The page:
"In every job that must be done there is an element of fun."
- Mary Poppins
Gamification (also referred to, sometimes interchangeably, as game-based, game-inspired, or game-centered learning) is something that I have written about in the past (such as this article) but not something that I have ever invested time into exploring or implementing. I refer to myself as a gamer, but a casual gamer rather than a hard-core gamer. I will happily escape into (at the moment) the Uncharted world and pretend that I am a treasure hunter, relax into some low-cognitive load FIFA18, or watch my wife play the incredibly beautifully written Final Fantasy series and marvel at how far computer graphics have come in the last thirty years. Take ninety seconds and watch the below video which shows the original Final Fantasy released in 1987 and reminisce about how amazed we were at the time to see these little pixels moving about the screen controlled by us, and then compare it to Final Fantasy 15 released in 2016 and marvel at how photorealistic much of the scenery is, the change in the music quality etc.
However, gamification is not something that I have ever explored more deeply. I had my hands full on developing my pedagogy and classroom management. It was exciting to see that someone I know, Pete Whiting, was facilitating the gamification component of the Flipped Learning Certification Level II course.
Flipped learning is the meta-strategy that supports other pedagogical approaches and Pete makes a very interesting comment early on that he could not see how they could get to gamification without using flipped learning as the backbone as flipped learning allows for the decentralisation of the classroom (i.e. the teacher does not need to be at the front of the class) that is needed for gamification to be implemented.
Gamification, implementation of game mechanics, is also more familiar to us and students than we realise and this makes it easy to implement from an explanatory perspective. Think about your loyalty and rewards cards; buy nine coffees and get the tenth or similar. That is gamification of commerce.
It is important to note that merely changing the mechanics from do this for an A to do this for 10XP is not in itself gamification. Gamification requires more thought than that and needs to be implemented well for it to be effective, both as a tool to generate engagement and as a tool for learning. This comes across in Yu-kai Chou's TEDx talk above when he comments that all games have some form of points, badges or leaderboards, yet not all games are engaging. Gamification should be about changing the focus from academic ability to academic effort.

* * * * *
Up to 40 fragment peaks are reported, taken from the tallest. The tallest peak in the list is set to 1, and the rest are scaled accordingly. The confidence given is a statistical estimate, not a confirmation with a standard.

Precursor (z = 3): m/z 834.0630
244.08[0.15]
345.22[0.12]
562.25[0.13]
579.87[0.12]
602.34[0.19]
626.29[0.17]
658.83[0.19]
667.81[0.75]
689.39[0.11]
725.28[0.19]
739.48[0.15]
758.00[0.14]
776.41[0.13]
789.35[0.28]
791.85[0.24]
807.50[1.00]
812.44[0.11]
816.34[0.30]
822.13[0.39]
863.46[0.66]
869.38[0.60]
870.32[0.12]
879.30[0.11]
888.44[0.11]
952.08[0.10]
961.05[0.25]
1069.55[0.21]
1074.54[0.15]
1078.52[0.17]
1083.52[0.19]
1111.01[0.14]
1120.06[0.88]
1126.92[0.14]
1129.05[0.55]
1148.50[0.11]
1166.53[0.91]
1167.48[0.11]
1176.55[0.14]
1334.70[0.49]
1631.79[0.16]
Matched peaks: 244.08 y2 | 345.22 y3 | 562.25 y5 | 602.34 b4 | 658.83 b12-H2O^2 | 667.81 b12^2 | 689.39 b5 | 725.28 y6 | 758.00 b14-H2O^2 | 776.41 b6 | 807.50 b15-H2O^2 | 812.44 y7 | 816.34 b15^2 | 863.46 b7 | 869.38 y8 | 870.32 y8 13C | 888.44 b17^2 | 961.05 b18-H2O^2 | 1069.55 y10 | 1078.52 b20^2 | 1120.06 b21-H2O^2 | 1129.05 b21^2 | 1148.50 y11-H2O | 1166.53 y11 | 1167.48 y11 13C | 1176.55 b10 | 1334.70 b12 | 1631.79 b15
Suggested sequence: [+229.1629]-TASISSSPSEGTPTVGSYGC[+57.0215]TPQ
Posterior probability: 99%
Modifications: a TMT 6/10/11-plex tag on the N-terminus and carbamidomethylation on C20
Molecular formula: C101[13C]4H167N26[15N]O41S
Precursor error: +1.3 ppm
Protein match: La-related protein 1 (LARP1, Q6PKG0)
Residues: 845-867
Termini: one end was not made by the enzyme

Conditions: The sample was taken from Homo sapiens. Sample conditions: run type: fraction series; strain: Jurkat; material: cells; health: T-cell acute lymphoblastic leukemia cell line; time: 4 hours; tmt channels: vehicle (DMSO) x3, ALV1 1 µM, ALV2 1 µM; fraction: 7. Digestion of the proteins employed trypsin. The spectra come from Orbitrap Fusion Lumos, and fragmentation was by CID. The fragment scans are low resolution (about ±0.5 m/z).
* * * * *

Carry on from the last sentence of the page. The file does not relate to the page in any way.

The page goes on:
When students can see that if they put in the effort to complete the mission and therefore get the loot and the associated XP, thus leveling up for the next mission or quest, that changes the way they think about learning. This has ramifications for the I'm no good at [insert subject] so I don't bother trying. When genuinely implemented, it changes that mindset to being about effort, not about how good they are at something. By engaging in the missions and learning through them those students will potentially become more comfortable with the topics and thus change their mindset and openness to further learning.
It is witnessing the eureka! moment that makes, in some ways, teaching such a joy. Paul Andersen says in the below TEDx Talk that it is "[t]hat look of learning, trying something new and failing and trying it again is something that we aspire to see in the eyes of our kids" and I think it is interesting, and somewhat disheartening that when it comes to video games, children are happy to fail and try again over and over until they achieve success, but in the classroom, when it comes to academic learning, our children are often defeated and want the answer when they fail the first time. What has happened that this is so?
One thing that really came through is how the feedback to students and the application of different expectations is critical. This is not particularly revelatory, however, the way in which it is implemented is tweaked. The explicit expectations around students success criteria for the missions, the effort required, is different. Rather than have one expectation for all students and when you complete the mission you get the XP, there are, if you will, different difficulty levels. Those who could be referred to as being good at the game of school might be put on the hard difficulty level and have different expectations to achieve the XP than the student who struggles with a concept. This helps, as Pete remarks, with rewarding effort rather than the genetics and home life.
Jon and Pete are both quite clear that the pedagogy behind gamification is much deeper and broader than the scope for the gamification unit of the flipped learning certification allowed for and that to get a true understanding, more time an exploration through other sources would be needed. One which they recommended was Goblin.Education, an online professional learning course which goes through the elements of gamification in education through game-based learning.
Pete's unit was a little bit more in depth and practical than what I had been exposed to on gamification in the past and is something that I now feel a bit more comfortable with using in the classroom than previously. If you wanted to hear what Pete had to say, then I would encourage you to click on the button above to register for the Level II flipped learning certification (after you have completed the level I certification). I have added Goblin to my list of courses to look at but for now, gamification is something that I do believe has a solid place in the classroom, when it is implemented well.
As always, thank you for reading.